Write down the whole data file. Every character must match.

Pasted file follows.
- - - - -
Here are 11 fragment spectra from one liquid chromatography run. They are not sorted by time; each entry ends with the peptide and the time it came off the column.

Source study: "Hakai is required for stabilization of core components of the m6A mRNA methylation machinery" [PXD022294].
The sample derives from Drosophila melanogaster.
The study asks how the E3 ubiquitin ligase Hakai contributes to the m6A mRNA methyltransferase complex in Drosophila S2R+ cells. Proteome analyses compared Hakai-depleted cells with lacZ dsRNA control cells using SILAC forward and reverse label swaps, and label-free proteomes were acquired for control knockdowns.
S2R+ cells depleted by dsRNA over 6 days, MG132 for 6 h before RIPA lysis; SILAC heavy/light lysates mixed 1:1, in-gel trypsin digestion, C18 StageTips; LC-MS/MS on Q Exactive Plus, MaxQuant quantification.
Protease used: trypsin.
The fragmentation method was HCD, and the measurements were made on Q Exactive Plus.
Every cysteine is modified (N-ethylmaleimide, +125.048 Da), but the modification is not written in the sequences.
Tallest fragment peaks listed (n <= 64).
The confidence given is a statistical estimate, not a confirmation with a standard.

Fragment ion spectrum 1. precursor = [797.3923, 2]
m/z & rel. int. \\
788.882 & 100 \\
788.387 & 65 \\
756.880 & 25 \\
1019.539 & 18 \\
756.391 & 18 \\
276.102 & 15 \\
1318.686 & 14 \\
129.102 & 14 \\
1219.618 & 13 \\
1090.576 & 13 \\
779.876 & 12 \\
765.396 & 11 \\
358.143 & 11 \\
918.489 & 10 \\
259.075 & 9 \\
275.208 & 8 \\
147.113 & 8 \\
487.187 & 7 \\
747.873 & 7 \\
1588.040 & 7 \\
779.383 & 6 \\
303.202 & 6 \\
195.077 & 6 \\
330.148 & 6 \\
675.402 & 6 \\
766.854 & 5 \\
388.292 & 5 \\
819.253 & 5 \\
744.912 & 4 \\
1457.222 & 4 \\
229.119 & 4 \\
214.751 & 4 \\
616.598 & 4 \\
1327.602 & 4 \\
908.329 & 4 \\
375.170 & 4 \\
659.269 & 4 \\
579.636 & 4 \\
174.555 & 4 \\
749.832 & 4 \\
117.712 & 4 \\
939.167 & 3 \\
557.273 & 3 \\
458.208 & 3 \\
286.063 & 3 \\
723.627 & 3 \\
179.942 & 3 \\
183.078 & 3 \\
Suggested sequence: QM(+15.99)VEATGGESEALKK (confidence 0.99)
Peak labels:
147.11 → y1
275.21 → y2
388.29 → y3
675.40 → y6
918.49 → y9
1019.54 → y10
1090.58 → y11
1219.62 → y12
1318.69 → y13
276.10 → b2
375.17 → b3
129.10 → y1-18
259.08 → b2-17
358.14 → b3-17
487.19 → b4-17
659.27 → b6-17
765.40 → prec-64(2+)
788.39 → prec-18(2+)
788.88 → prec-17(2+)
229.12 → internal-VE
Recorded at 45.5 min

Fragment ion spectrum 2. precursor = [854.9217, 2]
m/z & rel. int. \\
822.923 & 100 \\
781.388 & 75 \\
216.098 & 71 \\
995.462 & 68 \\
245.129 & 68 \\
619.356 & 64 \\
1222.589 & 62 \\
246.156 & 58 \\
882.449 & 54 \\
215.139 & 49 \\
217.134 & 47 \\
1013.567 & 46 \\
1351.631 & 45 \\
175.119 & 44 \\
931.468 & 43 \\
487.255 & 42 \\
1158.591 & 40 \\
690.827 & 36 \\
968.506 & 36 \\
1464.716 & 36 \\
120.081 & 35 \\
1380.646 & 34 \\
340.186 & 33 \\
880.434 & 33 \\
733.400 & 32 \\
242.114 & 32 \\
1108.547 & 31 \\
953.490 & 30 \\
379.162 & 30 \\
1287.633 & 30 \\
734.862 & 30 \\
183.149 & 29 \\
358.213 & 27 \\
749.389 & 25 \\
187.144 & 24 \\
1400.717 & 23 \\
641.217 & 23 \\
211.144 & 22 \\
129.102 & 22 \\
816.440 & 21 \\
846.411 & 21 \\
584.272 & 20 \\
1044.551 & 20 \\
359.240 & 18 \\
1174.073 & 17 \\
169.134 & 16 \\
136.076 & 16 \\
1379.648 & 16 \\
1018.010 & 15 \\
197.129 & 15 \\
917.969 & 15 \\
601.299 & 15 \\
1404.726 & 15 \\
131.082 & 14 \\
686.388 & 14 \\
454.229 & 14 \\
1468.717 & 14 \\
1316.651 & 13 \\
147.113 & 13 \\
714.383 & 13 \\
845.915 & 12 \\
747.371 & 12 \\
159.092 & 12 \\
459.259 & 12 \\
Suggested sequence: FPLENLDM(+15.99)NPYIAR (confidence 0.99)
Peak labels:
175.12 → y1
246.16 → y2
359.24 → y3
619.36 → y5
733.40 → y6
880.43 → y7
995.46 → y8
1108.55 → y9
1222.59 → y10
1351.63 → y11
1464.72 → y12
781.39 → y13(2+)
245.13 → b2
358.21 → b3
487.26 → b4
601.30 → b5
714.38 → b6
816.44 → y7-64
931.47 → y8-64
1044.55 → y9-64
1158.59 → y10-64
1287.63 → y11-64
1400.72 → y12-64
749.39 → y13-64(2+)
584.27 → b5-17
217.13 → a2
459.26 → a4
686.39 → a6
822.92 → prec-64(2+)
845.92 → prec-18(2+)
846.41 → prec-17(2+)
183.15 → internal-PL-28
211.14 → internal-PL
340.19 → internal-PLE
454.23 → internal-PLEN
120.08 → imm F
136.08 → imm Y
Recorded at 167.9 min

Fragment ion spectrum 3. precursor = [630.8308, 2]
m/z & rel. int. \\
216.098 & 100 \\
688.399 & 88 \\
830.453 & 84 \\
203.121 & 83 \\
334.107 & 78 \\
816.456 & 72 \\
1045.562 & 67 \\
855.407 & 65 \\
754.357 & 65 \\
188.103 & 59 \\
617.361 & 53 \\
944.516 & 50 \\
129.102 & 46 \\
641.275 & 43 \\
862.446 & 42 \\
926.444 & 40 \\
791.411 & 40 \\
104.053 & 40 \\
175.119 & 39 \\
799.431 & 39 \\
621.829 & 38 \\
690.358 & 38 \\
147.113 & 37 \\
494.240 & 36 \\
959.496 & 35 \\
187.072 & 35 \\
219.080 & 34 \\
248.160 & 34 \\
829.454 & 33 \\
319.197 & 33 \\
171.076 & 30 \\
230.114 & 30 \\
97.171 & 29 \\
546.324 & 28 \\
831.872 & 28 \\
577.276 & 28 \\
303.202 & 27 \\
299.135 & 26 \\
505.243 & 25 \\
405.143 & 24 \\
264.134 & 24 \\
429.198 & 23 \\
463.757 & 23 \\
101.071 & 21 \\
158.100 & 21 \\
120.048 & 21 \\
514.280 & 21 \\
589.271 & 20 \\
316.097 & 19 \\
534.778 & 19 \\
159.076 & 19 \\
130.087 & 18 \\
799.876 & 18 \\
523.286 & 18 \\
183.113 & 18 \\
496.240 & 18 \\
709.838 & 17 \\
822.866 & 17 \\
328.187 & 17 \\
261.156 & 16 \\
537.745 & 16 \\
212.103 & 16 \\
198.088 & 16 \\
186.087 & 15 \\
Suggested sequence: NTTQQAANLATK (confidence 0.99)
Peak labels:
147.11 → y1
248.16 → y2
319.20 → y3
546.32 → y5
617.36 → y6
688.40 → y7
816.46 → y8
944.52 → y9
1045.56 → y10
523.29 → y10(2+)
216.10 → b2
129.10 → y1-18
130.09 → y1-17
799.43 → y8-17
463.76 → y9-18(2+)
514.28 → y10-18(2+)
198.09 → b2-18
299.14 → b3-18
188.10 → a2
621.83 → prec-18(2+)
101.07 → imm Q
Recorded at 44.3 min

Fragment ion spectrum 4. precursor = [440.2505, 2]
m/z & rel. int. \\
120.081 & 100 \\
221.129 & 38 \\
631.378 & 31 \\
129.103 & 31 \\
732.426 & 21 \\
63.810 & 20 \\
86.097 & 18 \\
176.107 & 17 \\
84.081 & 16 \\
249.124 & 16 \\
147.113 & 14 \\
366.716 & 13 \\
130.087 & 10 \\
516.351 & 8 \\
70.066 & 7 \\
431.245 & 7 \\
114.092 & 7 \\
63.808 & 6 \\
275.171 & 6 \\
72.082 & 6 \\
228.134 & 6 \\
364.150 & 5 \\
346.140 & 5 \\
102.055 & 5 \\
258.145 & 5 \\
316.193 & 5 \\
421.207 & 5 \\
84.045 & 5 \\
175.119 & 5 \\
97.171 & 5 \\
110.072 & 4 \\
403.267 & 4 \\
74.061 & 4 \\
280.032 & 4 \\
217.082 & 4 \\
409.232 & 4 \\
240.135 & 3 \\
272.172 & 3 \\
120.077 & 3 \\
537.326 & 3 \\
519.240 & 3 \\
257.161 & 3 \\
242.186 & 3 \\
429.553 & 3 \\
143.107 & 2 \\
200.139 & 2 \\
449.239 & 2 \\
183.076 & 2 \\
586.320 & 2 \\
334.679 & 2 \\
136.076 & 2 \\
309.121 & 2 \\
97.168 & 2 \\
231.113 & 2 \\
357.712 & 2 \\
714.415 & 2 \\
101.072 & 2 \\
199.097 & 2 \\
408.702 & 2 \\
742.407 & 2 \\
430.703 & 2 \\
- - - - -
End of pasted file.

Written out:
Here are 11 fragment spectra from one liquid chromatography run. They are not sorted by time; each entry ends with the peptide and the time it came off the column.

Source study: "Hakai is required for stabilization of core components of the m6A mRNA methylation machinery" [PXD022294].
The sample derives from Drosophila melanogaster.
The study asks how the E3 ubiquitin ligase Hakai contributes to the m6A mRNA methyltransferase complex in Drosophila S2R+ cells. Proteome analyses compared Hakai-depleted cells with lacZ dsRNA control cells using SILAC forward and reverse label swaps, and label-free proteomes were acquired for control knockdowns.
S2R+ cells depleted by dsRNA over 6 days, MG132 for 6 h before RIPA lysis; SILAC heavy/light lysates mixed 1:1, in-gel trypsin digestion, C18 StageTips; LC-MS/MS on Q Exactive Plus, MaxQuant quantification.
Protease used: trypsin.
The fragmentation method was HCD, and the measurements were made on Q Exactive Plus.
Every cysteine is modified (N-ethylmaleimide, +125.048 Da), but the modification is not written in the sequences.
Tallest fragment peaks listed (n <= 64).
The confidence given is a statistical estimate, not a confirmation with a standard.

Fragment ion spectrum 1. precursor = [797.3923, 2]
m/z & rel. int. \\
788.882 & 100 \\
788.387 & 65 \\
756.880 & 25 \\
1019.539 & 18 \\
756.391 & 18 \\
276.102 & 15 \\
1318.686 & 14 \\
129.102 & 14 \\
1219.618 & 13 \\
1090.576 & 13 \\
779.876 & 12 \\
765.396 & 11 \\
358.143 & 11 \\
918.489 & 10 \\
259.075 & 9 \\
275.208 & 8 \\
147.113 & 8 \\
487.187 & 7 \\
747.873 & 7 \\
1588.040 & 7 \\
779.383 & 6 \\
303.202 & 6 \\
195.077 & 6 \\
330.148 & 6 \\
675.402 & 6 \\
766.854 & 5 \\
388.292 & 5 \\
819.253 & 5 \\
744.912 & 4 \\
1457.222 & 4 \\
229.119 & 4 \\
214.751 & 4 \\
616.598 & 4 \\
1327.602 & 4 \\
908.329 & 4 \\
375.170 & 4 \\
659.269 & 4 \\
579.636 & 4 \\
174.555 & 4 \\
749.832 & 4 \\
117.712 & 4 \\
939.167 & 3 \\
557.273 & 3 \\
458.208 & 3 \\
286.063 & 3 \\
723.627 & 3 \\
179.942 & 3 \\
183.078 & 3 \\
Suggested sequence: QM(+15.99)VEATGGESEALKK (confidence 0.99)
Peak labels:
147.11 → y1
275.21 → y2
388.29 → y3
675.40 → y6
918.49 → y9
1019.54 → y10
1090.58 → y11
1219.62 → y12
1318.69 → y13
276.10 → b2
375.17 → b3
129.10 → y1-18
259.08 → b2-17
358.14 → b3-17
487.19 → b4-17
659.27 → b6-17
765.40 → prec-64(2+)
788.39 → prec-18(2+)
788.88 → prec-17(2+)
229.12 → internal-VE
Recorded at 45.5 min

Fragment ion spectrum 2. precursor = [854.9217, 2]
m/z & rel. int. \\
822.923 & 100 \\
781.388 & 75 \\
216.098 & 71 \\
995.462 & 68 \\
245.129 & 68 \\
619.356 & 64 \\
1222.589 & 62 \\
246.156 & 58 \\
882.449 & 54 \\
215.139 & 49 \\
217.134 & 47 \\
1013.567 & 46 \\
1351.631 & 45 \\
175.119 & 44 \\
931.468 & 43 \\
487.255 & 42 \\
1158.591 & 40 \\
690.827 & 36 \\
968.506 & 36 \\
1464.716 & 36 \\
120.081 & 35 \\
1380.646 & 34 \\
340.186 & 33 \\
880.434 & 33 \\
733.400 & 32 \\
242.114 & 32 \\
1108.547 & 31 \\
953.490 & 30 \\
379.162 & 30 \\
1287.633 & 30 \\
734.862 & 30 \\
183.149 & 29 \\
358.213 & 27 \\
749.389 & 25 \\
187.144 & 24 \\
1400.717 & 23 \\
641.217 & 23 \\
211.144 & 22 \\
129.102 & 22 \\
816.440 & 21 \\
846.411 & 21 \\
584.272 & 20 \\
1044.551 & 20 \\
359.240 & 18 \\
1174.073 & 17 \\
169.134 & 16 \\
136.076 & 16 \\
1379.648 & 16 \\
1018.010 & 15 \\
197.129 & 15 \\
917.969 & 15 \\
601.299 & 15 \\
1404.726 & 15 \\
131.082 & 14 \\
686.388 & 14 \\
454.229 & 14 \\
1468.717 & 14 \\
1316.651 & 13 \\
147.113 & 13 \\
714.383 & 13 \\
845.915 & 12 \\
747.371 & 12 \\
159.092 & 12 \\
459.259 & 12 \\
Suggested sequence: FPLENLDM(+15.99)NPYIAR (confidence 0.99)
Peak labels:
175.12 → y1
246.16 → y2
359.24 → y3
619.36 → y5
733.40 → y6
880.43 → y7
995.46 → y8
1108.55 → y9
1222.59 → y10
1351.63 → y11
1464.72 → y12
781.39 → y13(2+)
245.13 → b2
358.21 → b3
487.26 → b4
601.30 → b5
714.38 → b6
816.44 → y7-64
931.47 → y8-64
1044.55 → y9-64
1158.59 → y10-64
1287.63 → y11-64
1400.72 → y12-64
749.39 → y13-64(2+)
584.27 → b5-17
217.13 → a2
459.26 → a4
686.39 → a6
822.92 → prec-64(2+)
845.92 → prec-18(2+)
846.41 → prec-17(2+)
183.15 → internal-PL-28
211.14 → internal-PL
340.19 → internal-PLE
454.23 → internal-PLEN
120.08 → imm F
136.08 → imm Y
Recorded at 167.9 min

Fragment ion spectrum 3. precursor = [630.8308, 2]
m/z & rel. int. \\
216.098 & 100 \\
688.399 & 88 \\
830.453 & 84 \\
203.121 & 83 \\
334.107 & 78 \\
816.456 & 72 \\
1045.562 & 67 \\
855.407 & 65 \\
754.357 & 65 \\
188.103 & 59 \\
617.361 & 53 \\
944.516 & 50 \\
129.102 & 46 \\
641.275 & 43 \\
862.446 & 42 \\
926.444 & 40 \\
791.411 & 40 \\
104.053 & 40 \\
175.119 & 39 \\
799.431 & 39 \\
621.829 & 38 \\
690.358 & 38 \\
147.113 & 37 \\
494.240 & 36 \\
959.496 & 35 \\
187.072 & 35 \\
219.080 & 34 \\
248.160 & 34 \\
829.454 & 33 \\
319.197 & 33 \\
171.076 & 30 \\
230.114 & 30 \\
97.171 & 29 \\
546.324 & 28 \\
831.872 & 28 \\
577.276 & 28 \\
303.202 & 27 \\
299.135 & 26 \\
505.243 & 25 \\
405.143 & 24 \\
264.134 & 24 \\
429.198 & 23 \\
463.757 & 23 \\
101.071 & 21 \\
158.100 & 21 \\
120.048 & 21 \\
514.280 & 21 \\
589.271 & 20 \\
316.097 & 19 \\
534.778 & 19 \\
159.076 & 19 \\
130.087 & 18 \\
799.876 & 18 \\
523.286 & 18 \\
183.113 & 18 \\
496.240 & 18 \\
709.838 & 17 \\
822.866 & 17 \\
328.187 & 17 \\
261.156 & 16 \\
537.745 & 16 \\
212.103 & 16 \\
198.088 & 16 \\
186.087 & 15 \\
Suggested sequence: NTTQQAANLATK (confidence 0.99)
Peak labels:
147.11 → y1
248.16 → y2
319.20 → y3
546.32 → y5
617.36 → y6
688.40 → y7
816.46 → y8
944.52 → y9
1045.56 → y10
523.29 → y10(2+)
216.10 → b2
129.10 → y1-18
130.09 → y1-17
799.43 → y8-17
463.76 → y9-18(2+)
514.28 → y10-18(2+)
198.09 → b2-18
299.14 → b3-18
188.10 → a2
621.83 → prec-18(2+)
101.07 → imm Q
Recorded at 44.3 min

Fragment ion spectrum 4. precursor = [440.2505, 2]
m/z & rel. int. \\
120.081 & 100 \\
221.129 & 38 \\
631.378 & 31 \\
129.103 & 31 \\
732.426 & 21 \\
63.810 & 20 \\
86.097 & 18 \\
176.107 & 17 \\
84.081 & 16 \\
249.124 & 16 \\
147.113 & 14 \\
366.716 & 13 \\
130.087 & 10 \\
516.351 & 8 \\
70.066 & 7 \\
431.245 & 7 \\
114.092 & 7 \\
63.808 & 6 \\
275.171 & 6 \\
72.082 & 6 \\
228.134 & 6 \\
364.150 & 5 \\
346.140 & 5 \\
102.055 & 5 \\
258.145 & 5 \\
316.193 & 5 \\
421.207 & 5 \\
84.045 & 5 \\
175.119 & 5 \\
97.171 & 5 \\
110.072 & 4 \\
403.267 & 4 \\
74.061 & 4 \\
280.032 & 4 \\
217.082 & 4 \\
409.232 & 4 \\
240.135 & 3 \\
272.172 & 3 \\
120.077 & 3 \\
537.326 & 3 \\
519.240 & 3 \\
257.161 & 3 \\
242.186 & 3 \\
429.553 & 3 \\
143.107 & 2 \\
200.139 & 2 \\
449.239 & 2 \\
183.076 & 2 \\
586.320 & 2 \\
334.679 & 2 \\
136.076 & 2 \\
309.121 & 2 \\
97.168 & 2 \\
231.113 & 2 \\
357.712 & 2 \\
714.415 & 2 \\
101.072 & 2 \\
199.097 & 2 \\
408.702 & 2 \\
742.407 & 2 \\
430.703 & 2 \\